The issue of class is raised in “Poor man’s cricket”: baseball, class and community in south Wales c.1880-1950 which documents the origins of the sport in south Wales and its development that was said to be ‘slowly ingratiating itself into the favour of the masses’ and became part of the local popular culture.

Even more unexpected is the history of Irish involvement with baseball. As Jerrold Casway notes in his biography, Ed Delahanty in the emerald age of baseball  – “Baseball for Irish kids was a shortcut to the American dream and to self-indulgent glory and fortune”. The Irish in baseball: an early history surveys the contribution of the Irish to the American pastime and the ways in which Irish immigrants and baseball came of age together. It looks at the role of the Irish in Boston, Chicago and Baltimore. Anti-Irish job discrimination circa 1880 : evidence from major league baseball shows that Irish players outperformed non-Irish players both on average and at the margin and were generally relegated to less central positions in the field but were less likely to be hired as managers. Finally there is the chapter, “Slide, Kelly, slide” : the Irish in American baseball in New perspectives on the Irish diaspora and Glimpses of the Irish contribution to early baseball by John P. Rossi in the journal Éire-Ireland (1988).

However, it was not entirely a one-way road as the chapter by Sara Brady, Playing ‘Irish’ sport on baseball’s hallowed ground: the 1947 All-Ireland Gaelic Football Final makes clear (in After the flood: Irish America 1945-1960).

Recent additions (both due to appear in the October update) include Nine innings for the King: the day wartime London stopped for baseball, July 4, 1918 by Jim Leeke and his article Royal match: the Army-Navy service game, July 4, 1918, based on the same event, in NINE: A Journal of Baseball History and Culture. For historians and baseball fans this journal covers a wide range of topics from racism in the sport (including the Ku Klux Klan), media representation (radio and film) the various baseball tours including Japan and Taiwan and, of course, Babe Ruth.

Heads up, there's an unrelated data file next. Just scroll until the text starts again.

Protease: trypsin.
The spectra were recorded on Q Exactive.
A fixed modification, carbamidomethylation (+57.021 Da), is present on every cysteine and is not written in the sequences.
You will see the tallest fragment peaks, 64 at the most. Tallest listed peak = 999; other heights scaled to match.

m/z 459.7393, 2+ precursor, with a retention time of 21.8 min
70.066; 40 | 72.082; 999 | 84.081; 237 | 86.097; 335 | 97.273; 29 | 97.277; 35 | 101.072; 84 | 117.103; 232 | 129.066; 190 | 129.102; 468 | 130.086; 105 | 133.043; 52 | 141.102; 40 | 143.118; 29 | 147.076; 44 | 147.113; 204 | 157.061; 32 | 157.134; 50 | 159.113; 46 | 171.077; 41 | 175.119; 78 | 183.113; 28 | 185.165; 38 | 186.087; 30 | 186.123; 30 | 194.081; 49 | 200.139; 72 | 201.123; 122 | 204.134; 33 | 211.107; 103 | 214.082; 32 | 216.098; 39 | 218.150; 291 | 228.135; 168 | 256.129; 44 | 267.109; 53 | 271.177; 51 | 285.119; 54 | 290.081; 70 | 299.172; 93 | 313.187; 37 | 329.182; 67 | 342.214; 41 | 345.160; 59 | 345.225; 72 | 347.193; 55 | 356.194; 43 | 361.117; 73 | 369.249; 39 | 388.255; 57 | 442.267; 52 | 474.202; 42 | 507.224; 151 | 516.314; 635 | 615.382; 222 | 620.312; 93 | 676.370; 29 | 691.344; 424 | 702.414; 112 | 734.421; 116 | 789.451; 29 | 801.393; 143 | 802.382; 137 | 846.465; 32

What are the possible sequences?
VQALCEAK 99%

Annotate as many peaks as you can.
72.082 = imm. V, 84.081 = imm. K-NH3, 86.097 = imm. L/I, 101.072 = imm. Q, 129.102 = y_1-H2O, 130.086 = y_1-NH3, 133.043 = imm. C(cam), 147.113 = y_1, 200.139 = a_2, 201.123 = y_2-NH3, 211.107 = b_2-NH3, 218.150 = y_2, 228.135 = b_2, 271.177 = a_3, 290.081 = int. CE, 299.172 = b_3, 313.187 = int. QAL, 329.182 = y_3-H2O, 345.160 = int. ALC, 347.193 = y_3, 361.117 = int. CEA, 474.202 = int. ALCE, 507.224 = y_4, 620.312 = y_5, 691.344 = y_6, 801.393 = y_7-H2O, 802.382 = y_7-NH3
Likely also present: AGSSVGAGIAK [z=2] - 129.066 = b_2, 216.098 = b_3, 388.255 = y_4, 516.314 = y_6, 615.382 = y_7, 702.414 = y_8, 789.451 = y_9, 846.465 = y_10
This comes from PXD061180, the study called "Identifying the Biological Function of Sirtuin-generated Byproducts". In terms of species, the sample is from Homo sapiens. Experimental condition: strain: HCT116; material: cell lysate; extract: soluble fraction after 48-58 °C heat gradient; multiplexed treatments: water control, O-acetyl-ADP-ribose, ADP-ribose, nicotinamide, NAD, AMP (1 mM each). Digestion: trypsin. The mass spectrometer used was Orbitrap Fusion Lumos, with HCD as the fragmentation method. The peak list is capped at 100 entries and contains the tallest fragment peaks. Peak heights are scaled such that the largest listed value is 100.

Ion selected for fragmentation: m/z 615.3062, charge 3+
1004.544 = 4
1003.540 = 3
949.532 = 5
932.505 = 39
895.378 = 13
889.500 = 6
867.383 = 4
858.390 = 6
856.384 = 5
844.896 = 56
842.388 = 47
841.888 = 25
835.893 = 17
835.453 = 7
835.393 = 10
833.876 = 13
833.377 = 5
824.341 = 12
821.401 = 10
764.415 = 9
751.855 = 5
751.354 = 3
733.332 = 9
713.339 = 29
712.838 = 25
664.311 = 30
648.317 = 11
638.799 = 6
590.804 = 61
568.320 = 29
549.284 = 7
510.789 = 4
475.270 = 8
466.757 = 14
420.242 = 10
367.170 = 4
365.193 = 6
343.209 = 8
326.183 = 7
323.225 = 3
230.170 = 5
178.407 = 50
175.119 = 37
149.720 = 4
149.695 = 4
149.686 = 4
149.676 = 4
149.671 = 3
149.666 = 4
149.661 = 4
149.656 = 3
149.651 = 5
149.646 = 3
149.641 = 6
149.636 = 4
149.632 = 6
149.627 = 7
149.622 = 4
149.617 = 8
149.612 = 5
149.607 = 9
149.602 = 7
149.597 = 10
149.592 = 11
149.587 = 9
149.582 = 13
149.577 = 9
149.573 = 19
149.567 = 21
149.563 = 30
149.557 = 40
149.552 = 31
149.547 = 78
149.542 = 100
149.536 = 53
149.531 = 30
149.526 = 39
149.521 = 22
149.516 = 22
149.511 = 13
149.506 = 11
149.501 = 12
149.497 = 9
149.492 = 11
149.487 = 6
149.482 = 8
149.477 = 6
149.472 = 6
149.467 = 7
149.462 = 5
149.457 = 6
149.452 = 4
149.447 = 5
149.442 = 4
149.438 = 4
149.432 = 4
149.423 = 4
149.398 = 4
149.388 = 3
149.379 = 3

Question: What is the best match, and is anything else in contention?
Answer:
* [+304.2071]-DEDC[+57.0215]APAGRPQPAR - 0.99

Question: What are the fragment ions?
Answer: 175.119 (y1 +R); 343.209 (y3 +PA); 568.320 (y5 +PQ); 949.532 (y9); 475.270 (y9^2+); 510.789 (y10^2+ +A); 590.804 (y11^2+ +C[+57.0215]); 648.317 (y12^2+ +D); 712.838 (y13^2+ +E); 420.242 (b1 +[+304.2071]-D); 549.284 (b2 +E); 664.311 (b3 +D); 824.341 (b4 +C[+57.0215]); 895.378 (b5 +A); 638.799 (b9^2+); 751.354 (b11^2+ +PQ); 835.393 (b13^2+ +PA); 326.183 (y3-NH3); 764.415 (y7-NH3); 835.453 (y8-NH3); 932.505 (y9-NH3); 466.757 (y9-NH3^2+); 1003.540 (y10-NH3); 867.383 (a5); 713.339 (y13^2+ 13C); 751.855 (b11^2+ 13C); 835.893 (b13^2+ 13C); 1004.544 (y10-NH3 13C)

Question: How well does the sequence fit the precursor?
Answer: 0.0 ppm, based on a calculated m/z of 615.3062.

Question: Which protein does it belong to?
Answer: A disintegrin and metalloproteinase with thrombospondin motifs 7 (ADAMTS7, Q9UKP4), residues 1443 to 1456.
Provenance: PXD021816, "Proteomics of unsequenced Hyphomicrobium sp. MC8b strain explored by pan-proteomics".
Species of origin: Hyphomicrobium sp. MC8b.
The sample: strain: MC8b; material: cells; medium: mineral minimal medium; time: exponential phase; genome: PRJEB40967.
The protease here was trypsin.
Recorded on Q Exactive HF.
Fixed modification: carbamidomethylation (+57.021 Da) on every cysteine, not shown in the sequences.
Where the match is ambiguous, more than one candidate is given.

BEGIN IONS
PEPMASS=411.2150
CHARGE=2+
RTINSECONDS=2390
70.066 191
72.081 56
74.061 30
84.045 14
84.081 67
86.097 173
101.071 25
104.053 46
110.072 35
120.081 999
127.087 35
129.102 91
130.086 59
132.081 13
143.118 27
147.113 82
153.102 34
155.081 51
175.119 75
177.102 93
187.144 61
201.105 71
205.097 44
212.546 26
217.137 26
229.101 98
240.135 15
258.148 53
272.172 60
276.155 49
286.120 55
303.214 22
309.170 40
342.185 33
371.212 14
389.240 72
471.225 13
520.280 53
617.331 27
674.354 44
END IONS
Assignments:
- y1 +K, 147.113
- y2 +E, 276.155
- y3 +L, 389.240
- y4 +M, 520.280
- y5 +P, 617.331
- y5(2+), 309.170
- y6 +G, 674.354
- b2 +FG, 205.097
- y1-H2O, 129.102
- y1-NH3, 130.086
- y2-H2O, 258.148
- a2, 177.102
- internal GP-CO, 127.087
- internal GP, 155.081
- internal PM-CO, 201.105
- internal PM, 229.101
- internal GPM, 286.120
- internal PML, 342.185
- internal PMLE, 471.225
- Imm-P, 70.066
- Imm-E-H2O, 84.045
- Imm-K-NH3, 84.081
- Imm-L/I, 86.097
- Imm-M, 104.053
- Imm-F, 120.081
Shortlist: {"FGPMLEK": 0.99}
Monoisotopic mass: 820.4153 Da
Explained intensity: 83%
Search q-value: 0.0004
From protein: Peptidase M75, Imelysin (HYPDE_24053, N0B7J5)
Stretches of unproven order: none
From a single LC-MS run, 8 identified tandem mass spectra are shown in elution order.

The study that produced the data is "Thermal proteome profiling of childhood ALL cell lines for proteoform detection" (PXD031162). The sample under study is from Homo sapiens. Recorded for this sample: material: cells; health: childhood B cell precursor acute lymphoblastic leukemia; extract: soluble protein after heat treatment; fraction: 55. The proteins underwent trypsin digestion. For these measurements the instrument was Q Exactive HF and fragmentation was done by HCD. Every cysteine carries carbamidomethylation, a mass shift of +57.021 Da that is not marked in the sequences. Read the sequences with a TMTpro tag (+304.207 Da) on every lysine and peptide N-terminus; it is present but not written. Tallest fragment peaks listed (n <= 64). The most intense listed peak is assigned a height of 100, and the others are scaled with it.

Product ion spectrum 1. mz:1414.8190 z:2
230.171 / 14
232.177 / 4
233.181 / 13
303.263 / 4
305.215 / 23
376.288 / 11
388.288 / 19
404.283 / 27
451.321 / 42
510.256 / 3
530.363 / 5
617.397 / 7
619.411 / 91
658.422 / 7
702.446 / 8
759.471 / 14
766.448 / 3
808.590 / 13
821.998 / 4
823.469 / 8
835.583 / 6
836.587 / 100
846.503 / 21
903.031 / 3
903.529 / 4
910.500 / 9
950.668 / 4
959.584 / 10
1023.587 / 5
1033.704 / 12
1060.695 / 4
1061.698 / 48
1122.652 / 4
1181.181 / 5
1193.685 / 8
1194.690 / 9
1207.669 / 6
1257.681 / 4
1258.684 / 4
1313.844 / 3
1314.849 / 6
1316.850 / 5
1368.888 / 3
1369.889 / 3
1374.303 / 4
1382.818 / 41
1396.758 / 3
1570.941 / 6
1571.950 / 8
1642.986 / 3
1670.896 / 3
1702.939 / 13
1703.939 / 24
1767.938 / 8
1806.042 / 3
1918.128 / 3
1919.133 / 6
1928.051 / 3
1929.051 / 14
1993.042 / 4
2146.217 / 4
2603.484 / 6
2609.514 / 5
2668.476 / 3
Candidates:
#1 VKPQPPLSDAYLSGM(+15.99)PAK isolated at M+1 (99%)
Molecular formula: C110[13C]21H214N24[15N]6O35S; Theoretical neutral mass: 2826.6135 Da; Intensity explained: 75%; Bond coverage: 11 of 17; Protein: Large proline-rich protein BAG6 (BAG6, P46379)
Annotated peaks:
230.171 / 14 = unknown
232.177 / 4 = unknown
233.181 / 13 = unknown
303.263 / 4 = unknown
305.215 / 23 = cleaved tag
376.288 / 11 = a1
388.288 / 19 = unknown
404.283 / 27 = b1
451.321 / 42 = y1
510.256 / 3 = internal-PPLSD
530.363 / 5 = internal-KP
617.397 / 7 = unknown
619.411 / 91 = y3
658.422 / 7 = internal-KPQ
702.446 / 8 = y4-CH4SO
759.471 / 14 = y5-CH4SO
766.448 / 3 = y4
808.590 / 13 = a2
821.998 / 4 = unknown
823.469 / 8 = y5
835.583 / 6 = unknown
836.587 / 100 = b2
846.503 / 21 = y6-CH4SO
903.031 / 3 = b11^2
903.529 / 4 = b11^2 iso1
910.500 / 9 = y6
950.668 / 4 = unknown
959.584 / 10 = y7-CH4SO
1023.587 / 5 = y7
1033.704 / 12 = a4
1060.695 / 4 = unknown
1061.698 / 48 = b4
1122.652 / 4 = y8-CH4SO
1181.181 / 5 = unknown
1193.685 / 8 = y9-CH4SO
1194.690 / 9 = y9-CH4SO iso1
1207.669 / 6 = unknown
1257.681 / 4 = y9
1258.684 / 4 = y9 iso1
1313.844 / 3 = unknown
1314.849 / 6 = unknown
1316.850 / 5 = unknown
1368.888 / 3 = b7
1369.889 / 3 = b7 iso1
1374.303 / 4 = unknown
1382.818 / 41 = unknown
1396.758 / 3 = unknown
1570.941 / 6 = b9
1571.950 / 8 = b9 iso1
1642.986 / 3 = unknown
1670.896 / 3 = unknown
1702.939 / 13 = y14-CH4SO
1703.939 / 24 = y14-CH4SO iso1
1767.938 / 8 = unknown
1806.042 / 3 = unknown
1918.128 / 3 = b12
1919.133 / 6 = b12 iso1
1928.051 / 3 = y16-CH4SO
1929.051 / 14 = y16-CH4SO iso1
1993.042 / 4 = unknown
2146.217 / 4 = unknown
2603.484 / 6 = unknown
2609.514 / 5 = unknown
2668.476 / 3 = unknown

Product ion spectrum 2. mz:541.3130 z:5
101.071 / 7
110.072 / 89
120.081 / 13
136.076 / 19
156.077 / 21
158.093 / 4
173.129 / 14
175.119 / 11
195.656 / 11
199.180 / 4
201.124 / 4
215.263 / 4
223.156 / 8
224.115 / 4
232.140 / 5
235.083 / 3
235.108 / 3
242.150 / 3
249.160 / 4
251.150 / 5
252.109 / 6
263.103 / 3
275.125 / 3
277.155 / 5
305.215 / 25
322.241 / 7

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New Historical Research articles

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Image: Wikipedia

‘Reformation’ or ‘ruin’? The impeachment of the duke of Buckingham and early Stuart politics. David Coast

This article challenges the influential revisionist interpretation of the impeachment of the duke of Buckingham in the parliament of 1626. It argues that Buckingham’s enemies sought to remove him from power rather than ‘reform’ his errors or reach a compromise settlement whereby he would give up some offices. It explores the relationship between M.P.s and their patrons in the house of lords, the ideological and religious significance of the impeachment and the reasons for the dissolution, arguing that the attack on Buckingham was much more radical, polarizing and uncompromising than has previously been acknowledged.

Negotiating public history in the Republic of Ireland: collaborative, applied and usable practices for the profession. Thomas Cauvin, Ciaran O’Neill